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Calculations On The Fly

Introduction

If we can do calculations under water we can keep better track of the dive since we can anticipate things like how much gas we are going to use, how far we will travel and how much decompression we need to do. It's also useful on land to do fast dive plans.

We can also use it to help us change or adjust a dive plan during the dive if the conditions or the goal of the dive changes. Of course, the best thing would be if we could do that while diving, without stopping or taking out a pen and paper. That would be the ultimate flexibility.

Before we can start doing any useful calculations however we need to learn and practise how to do calculations in our head. Let's call that a mental skill. Just as we have physical skills we can practise and become better at, we have mental skills. And a good diver needs them both.

Some of you reading this may think that math is boring and something you don't have any talent or interest in. But it doesn't require any talent or any God-given gift - just the will to learn and time to practice. So let's get started!

Multiply with 10

This is done by moving the decimal point to the right (add a zero if neccessary).

Example 1: 23 * 10
23 * 10 = 230

Example 2: 23.5 * 10
23.5 * 10 = 235

Example 3: 23.53 * 10
23.53 * 10 = 235.3

Divide by 10

This is done by moving the decimal point to the left.

Example 1: 3.1 / 10
3.1 / 10 = 0.31

Example 2: 31 / 10
31 / 10 = 3.1

Multiply with 2

This is done by adding the number to itself.

Example 1: 34 * 2
34 + 34 = 68

Sometimes it's easier to split the number up (similar to what you would do if you did it on paper)

Example 1: 34 * 2
(We split it up into 30 and 4) 30 * 2 = 60
4 * 2 = 8
60 + 8 = 68

Divide by 2

This is the same as taking half of something. Often it's easier to split it up into manageble chunks of any size, divide each chunk and then add them together. That works with multiplication too.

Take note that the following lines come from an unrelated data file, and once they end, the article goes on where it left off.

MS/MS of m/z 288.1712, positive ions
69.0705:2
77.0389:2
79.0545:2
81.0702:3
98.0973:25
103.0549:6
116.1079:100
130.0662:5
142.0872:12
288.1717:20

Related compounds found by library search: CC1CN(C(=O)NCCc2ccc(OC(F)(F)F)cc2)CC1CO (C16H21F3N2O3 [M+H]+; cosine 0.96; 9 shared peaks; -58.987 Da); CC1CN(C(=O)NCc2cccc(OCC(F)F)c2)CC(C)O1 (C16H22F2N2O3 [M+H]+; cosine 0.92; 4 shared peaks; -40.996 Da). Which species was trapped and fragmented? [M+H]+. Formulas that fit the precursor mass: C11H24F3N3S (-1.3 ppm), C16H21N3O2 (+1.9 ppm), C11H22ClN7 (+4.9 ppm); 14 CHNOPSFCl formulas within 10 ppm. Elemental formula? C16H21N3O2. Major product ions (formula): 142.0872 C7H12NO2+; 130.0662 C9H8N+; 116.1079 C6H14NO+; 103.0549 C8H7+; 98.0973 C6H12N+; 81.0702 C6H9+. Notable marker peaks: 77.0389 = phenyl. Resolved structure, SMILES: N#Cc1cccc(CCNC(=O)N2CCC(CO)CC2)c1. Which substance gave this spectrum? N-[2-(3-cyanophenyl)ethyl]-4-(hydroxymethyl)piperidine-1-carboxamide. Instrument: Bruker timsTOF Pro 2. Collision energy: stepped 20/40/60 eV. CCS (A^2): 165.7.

Example 1: 176 / 2
(We split them into 100, 70 and 6)
100 / 2 = 50
70 / 2 = 35
6 / 2 = 3
50 + 35 + 3 = 88

Example 2: 176 / 2
160 / 2 = 80 (since 2 * 8 = 16)
We have 176-160 = 16 still left so
16 / 2 = 8
We add them together:
80 + 8 = 88

Percentages

Working with percentages is the same as working with fractions of 100. 10% is 10/100. 10/100 is also 1/10 or 0.1 if you so like.

Here are some percentages that you may have to calculate and some hints on how to calculate them.

  • 5% (half of 10%)
  • 10% (divide by 10)
  • 20% (10% * 2)
  • 25% (divide by 2 twice)
  • 30% (10% * 3 or 10% + 10% + 10%)
  • 40% (10% * 4 or 50% - 10%)
  • 50% (divide by 2)
  • 60% (10% * 6 or 50% + 10%)
  • 70% (10% * 7)
  • 75% (100% - 25%)
  • 80% (10% * 8 or 100% - 20%)
  • 90% (10% * 9 or 100% - 10%)
Fractions

Some fractions that you may have to calculate are:

  • 1/2 (50%)
  • 1/3 (33%)
  • 1/4 (25% or 50% / 2 or 100% / 2 / 2)
  • 1/5 (20%)
  • 1/6 (17% or 33% / 2)
  • 1/7 (14%)
  • 1/8 (12.5% or 25% / 2)
Some examples

What is 20% of 60?
10% of 60 = 6
20% is twice of that so,
6 + 6 = 12

What is 20% of 36?
10% of 36 = 3.6
20% is twice of that so,
3.6 + 3.6 = 7.2

What is 40% of 92?
10% of 92 = 9.2
20% is twice of that so,
9.2 + 9.2 = 18.4
and 40% is twice of 20% so,
18.4 + 18.4 = 36.8

Often it is very useful to round the number before calculating if you only need the result "almost right".

What is 40% of 92?
10% of 90 = 9
9 * 4 = 36
So a little more than 36

What is 80% of 150?
10% of 150 = 15
20% is twice, 15 + 15 = 30
80% is 100% - 20% so
150 - 30 = 120

What is 1/6 of 3100?
Let's do 1/6 of 31 first
6 * 5 = 30 and 6 * 6 = 36 so
it's a little more than 5 (5 1/6 to be exact, which is 5.17)
So 1/6 of 3100 is 517 or
a little more than 500.

What is 15% of 354?
10% of 354 is 35.4
5% is half so 35.4 / 2 = 17.7
15% is 10% + 5% so
35.4 + 17.7 = 53.1

What is 15% of 354? (in a different way)
10% of 360 is 36
5% is 18
15% is 36 + 18 = 54
so a little less than 54

What is 25% of 210?
50% is 210 / 2 = 105
25% is 105 / 2 = 52.5

Summary

Now, keep on practicing by taking any number between 1 and 100 and calculate percentages or fractions of that. If you feel that you need know some more of theory behind, pick an old school book or something from the bookstore - there is no shame in that. In the next part we will start doing some useful calculations.

Good luck!

Peter





This page was last modified 4 September 2006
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Thanks for reading!

Peter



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